Coney Island, Brooklyn Constructed in 1923, this restaurant building on the Boardwalk of Coney Island was designed by Dennison & Hirons in a fanciful resort style combining elements of the Spanish Colonial Revival with numerous maritime allusions that refer to its seaside location. This spacious restaurant building originally had a roof-top pergola and continuous arcades on two facades to allow for extensive ocean views. Clad in stucco, the building's arches, window openings and end piers feature elaborate polychrome terra-cotta ornament in whimsical nautical motifs that include images of fish, seashells, ships, and the ocean god Neptune. The terra cotta was manufactured by the Atlantic Terra Cotta Company, from models by Max Keck, and coloration by Duncan Smith. The architectural firm of Dennison & Hirons used terra-cotta ornament on many of its designs, but they were more commonly conceived in a classical or Art Deco style. For this restaurant, the firm chose elements from the Spanish Colonial Revival style, (relatively rare in New York City) which included areas of flamboyant, three-dimensional ornamentation and round-arched arcades, and made it appropriate to the resort style befitting “the world’s largest playground” – Coney Island. This building, with its large size, showy ornamentation and location on the Boardwalk, is a rare reminder of the diversions that awaited the huge crowds who thronged to Coney Island after the completion of the subway routes to the area. Childs Restaurant, which grew to be one of the largest restaurant chains in the country, was founded in 1889 by brothers William and Samuel Childs. Originally intended to provide a basic, clean environment for wholesome food at reasonable prices, the company eventually varied its restaurant designs and menus to reflect the unique location of each outlet. DESCRIPTION AND ANALYSIS Childs Restaurant The restaurant as a unique place to take a meal began to gain popularity in this country after the Civil War. Although travelers had always been able to obtain food at inns and taverns, and later at hotel dining rooms, those living at home generally ate at home. Eating somewhere else was a new idea, related to a modern urban and industrial lifestyle. In 1871, The New York Times observed, “It is an undeniable fact that the inhabitants of the large cities in America are every year drawn more and more from the great homelife of their ancestors... [R]estaurants and boarding houses are fast multiplying...”3 By the 1830s, members of the Del-Monico family established several Manhattan locales to supply New York's elite with replicas of "Parisian" cuisine. At the same time, soup kitchens and one-cent coffee stands began to provide food for the destitute, while immigrants started cafes and beer gardens to recreate a taste of the old country for their fellow emigres. After the Civil War, other restaurants, including saloons, coffee shops and oyster bars began to cater to the working class, with low-priced fare that was available during extended hours, not just at set mealtimes. With the invention of the soda drink in 1839 (by Eugene Roussel in Philadelphia) composed of carbonated soda water mixed with a flavored syrup, soda fountains became very popular in small and large towns alike.4 Many stores, particularly drug stores, were quick to add this appealing feature to their offerings. By the 1880s, they took the next step, adding light food, especially sandwiches, to the sodas and desserts already served there. The Childs Restaurant chain, begun in 1889, came out of this lunch-counter tradition. Samuel and William Childs, two brothers originally from New Jersey, learned the restaurant business by working for A.W. Dennett, owner of several restaurants in New York, Philadelphia and Boston.5 With $1,600 and some second-hand furniture, the brothers opened their first store on Cortlandt Street in Manhattan. It was so successful that they were able to open a second one several months later. They borrowed Dennett's idea of placing a chef in the window, preparing flapjacks, as a way to advertise their business. They also started to furnish their restaurants with white-tiled walls and floors, white marble table-tops, and waitresses dressed in starched white uniforms, to convey cleanliness. The hard surfaces tended to discourage patrons from lingering on the premises, allowing for quicker turnover and more business. After ten years they had ten profitable restaurants and by 1925, the company (which was incorporated in 1902) owned and operated 107 restaurants in 33 cities in the United States and Canada. The Childs chain was responsible for several restaurant innovations, including a self-serve cafeteria. In 1898, at 130 Broadway, they piled a lunch counter high with sandwiches and pastry and trays on which to place them.7 Cafeteria service proved to be very popular and was emulated at numerous other restaurants around t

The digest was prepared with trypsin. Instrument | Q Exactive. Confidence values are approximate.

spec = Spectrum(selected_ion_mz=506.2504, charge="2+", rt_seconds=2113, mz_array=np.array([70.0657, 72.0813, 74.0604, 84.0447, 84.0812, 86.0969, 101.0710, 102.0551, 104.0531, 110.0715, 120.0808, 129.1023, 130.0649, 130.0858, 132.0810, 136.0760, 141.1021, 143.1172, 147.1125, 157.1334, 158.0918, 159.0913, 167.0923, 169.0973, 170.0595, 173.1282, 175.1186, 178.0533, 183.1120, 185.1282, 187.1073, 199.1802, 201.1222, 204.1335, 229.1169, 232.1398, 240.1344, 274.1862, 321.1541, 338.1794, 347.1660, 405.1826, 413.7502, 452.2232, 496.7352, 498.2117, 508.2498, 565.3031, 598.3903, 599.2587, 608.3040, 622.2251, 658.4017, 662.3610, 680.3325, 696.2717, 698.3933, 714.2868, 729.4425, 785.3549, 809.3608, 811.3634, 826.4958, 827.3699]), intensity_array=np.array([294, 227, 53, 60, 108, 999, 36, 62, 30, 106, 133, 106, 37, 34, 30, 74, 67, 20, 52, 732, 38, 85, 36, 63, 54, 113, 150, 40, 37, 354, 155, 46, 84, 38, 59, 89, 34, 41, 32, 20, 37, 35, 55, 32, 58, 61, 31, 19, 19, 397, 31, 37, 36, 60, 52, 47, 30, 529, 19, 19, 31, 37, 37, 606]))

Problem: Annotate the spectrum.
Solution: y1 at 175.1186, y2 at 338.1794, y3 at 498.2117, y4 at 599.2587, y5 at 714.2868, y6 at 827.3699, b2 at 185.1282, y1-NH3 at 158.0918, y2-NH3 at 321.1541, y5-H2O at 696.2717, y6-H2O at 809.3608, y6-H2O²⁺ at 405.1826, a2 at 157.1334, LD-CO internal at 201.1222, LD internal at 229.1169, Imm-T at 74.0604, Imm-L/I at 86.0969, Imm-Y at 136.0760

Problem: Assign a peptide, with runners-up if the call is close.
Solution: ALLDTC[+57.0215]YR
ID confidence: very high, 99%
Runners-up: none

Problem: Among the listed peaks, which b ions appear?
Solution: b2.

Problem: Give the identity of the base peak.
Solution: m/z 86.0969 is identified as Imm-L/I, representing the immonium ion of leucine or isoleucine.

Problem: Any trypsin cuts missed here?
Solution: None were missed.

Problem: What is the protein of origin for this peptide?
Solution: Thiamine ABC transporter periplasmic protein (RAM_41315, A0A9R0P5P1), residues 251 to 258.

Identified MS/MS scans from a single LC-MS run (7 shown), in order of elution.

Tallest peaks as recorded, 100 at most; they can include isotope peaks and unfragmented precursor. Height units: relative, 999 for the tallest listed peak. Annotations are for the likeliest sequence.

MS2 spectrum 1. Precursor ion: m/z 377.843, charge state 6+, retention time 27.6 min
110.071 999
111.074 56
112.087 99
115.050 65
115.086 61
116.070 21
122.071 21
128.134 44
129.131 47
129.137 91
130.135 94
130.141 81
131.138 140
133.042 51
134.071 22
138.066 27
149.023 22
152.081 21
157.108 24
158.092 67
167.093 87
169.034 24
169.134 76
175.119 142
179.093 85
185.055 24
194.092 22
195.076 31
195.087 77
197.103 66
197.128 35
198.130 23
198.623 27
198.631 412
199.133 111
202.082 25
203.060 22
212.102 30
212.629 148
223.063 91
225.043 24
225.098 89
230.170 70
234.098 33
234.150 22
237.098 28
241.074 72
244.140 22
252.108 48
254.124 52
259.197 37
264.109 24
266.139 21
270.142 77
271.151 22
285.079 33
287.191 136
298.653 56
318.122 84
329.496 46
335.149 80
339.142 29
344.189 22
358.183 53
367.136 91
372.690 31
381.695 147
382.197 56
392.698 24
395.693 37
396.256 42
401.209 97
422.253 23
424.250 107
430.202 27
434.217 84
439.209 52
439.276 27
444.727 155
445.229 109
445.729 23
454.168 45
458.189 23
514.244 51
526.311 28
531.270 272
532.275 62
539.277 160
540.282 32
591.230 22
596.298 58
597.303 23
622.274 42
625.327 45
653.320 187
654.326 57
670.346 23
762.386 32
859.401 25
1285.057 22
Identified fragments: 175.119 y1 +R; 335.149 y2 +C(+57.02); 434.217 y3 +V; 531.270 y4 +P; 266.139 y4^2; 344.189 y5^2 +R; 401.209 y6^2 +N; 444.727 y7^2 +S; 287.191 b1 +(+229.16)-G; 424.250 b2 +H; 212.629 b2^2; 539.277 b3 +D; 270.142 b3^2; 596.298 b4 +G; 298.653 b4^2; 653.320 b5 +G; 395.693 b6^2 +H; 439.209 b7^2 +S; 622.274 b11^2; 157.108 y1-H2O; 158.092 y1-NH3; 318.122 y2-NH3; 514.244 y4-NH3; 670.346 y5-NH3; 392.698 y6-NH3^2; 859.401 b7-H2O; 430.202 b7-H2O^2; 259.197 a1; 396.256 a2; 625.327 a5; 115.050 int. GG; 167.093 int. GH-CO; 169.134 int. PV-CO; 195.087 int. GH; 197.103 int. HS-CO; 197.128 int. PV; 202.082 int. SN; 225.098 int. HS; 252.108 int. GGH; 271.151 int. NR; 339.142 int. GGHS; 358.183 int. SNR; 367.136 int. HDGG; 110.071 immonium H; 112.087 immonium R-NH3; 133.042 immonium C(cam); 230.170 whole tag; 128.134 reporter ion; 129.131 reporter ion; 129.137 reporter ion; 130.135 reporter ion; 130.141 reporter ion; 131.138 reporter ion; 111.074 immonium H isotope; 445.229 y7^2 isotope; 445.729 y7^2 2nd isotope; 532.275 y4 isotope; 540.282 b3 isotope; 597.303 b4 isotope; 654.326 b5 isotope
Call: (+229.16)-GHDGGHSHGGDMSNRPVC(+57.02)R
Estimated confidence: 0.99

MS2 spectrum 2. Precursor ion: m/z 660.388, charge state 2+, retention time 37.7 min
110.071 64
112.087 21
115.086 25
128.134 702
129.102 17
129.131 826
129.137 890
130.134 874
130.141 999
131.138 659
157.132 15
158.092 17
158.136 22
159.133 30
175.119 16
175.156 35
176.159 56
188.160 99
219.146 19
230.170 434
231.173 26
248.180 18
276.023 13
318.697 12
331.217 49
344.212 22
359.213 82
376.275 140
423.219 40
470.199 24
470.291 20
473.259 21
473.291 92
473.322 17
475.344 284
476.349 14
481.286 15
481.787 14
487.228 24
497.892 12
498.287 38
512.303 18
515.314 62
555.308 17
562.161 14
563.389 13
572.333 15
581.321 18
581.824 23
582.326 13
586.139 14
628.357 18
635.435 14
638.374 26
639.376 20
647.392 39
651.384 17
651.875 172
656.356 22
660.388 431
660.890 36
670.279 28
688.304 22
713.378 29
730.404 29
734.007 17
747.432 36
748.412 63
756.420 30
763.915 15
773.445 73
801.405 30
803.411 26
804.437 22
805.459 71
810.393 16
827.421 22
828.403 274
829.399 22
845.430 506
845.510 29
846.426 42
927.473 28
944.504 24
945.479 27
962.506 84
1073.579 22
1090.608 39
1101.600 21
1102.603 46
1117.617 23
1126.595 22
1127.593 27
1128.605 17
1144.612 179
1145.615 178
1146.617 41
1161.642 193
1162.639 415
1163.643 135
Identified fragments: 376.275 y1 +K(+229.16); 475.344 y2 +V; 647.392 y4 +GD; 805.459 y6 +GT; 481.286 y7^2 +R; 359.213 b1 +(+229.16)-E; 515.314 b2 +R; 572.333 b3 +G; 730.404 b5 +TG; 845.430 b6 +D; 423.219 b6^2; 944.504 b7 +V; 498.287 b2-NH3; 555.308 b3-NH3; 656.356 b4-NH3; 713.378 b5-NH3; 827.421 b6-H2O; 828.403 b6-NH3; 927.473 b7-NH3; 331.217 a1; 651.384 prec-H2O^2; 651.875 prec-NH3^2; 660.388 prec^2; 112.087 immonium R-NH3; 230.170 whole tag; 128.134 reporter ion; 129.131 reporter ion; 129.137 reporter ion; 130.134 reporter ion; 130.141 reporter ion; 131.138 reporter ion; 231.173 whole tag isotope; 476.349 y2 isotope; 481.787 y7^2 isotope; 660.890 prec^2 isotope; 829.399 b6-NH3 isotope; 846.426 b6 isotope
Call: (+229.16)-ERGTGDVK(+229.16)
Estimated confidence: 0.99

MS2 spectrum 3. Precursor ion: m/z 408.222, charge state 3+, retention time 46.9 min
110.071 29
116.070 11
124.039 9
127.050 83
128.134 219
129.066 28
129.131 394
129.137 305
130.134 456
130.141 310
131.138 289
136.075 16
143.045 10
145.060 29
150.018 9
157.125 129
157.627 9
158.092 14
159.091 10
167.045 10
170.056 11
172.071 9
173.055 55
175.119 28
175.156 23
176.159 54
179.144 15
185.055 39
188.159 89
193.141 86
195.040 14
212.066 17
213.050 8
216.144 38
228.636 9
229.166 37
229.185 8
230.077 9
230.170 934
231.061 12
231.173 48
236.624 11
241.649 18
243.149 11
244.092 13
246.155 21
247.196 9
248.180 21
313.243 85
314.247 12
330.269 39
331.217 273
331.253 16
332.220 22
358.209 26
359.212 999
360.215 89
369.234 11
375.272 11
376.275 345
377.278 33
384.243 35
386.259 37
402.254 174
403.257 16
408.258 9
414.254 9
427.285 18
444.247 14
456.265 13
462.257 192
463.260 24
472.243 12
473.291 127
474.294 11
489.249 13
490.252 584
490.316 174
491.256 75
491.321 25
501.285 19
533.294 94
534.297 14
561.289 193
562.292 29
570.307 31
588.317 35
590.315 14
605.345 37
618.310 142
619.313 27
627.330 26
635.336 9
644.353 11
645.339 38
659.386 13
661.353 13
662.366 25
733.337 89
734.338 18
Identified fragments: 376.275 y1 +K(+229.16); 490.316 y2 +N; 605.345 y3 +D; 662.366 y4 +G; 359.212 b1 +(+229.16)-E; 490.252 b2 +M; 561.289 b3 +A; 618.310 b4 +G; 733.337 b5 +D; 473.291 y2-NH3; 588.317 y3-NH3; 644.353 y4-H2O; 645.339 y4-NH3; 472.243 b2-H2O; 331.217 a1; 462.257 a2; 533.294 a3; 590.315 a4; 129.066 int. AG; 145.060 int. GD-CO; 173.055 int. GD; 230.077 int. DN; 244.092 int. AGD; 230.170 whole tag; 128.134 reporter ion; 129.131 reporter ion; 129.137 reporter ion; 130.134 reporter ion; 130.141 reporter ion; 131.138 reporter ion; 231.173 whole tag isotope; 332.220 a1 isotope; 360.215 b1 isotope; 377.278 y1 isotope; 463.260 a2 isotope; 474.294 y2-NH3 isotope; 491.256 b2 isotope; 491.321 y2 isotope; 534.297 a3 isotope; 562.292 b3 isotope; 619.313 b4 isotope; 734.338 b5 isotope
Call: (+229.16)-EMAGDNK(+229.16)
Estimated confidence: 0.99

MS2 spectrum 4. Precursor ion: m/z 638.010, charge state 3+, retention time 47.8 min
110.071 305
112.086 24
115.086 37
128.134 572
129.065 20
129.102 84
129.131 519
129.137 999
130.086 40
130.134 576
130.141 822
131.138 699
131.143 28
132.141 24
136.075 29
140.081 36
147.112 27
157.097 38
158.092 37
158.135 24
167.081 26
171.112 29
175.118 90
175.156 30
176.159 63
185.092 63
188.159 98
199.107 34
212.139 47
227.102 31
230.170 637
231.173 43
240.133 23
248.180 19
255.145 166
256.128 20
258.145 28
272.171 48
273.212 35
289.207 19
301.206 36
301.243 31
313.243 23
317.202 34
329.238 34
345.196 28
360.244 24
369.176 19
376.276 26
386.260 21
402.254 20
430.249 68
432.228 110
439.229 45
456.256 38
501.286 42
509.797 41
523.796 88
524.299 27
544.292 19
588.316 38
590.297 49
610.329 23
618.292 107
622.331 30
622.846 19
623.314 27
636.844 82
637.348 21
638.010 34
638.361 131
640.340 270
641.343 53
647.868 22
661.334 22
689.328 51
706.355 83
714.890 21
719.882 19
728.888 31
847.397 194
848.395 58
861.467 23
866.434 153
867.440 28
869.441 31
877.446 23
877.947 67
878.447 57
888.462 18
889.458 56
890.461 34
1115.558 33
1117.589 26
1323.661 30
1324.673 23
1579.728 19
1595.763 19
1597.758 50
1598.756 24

Black wrought-iron chandelier (yes, it's kind of heavy!) bought from a local thrift store for $3. It'll go well with a rustic theme, obviously, but would also go well with Spanish, Italian, Mediterranean, or Middle Eastern decor as well. I have a large mirror that this will go perfectly with, and I plan on putting them both in my funky retro-gothic-middle eastern living room/home office/home theater.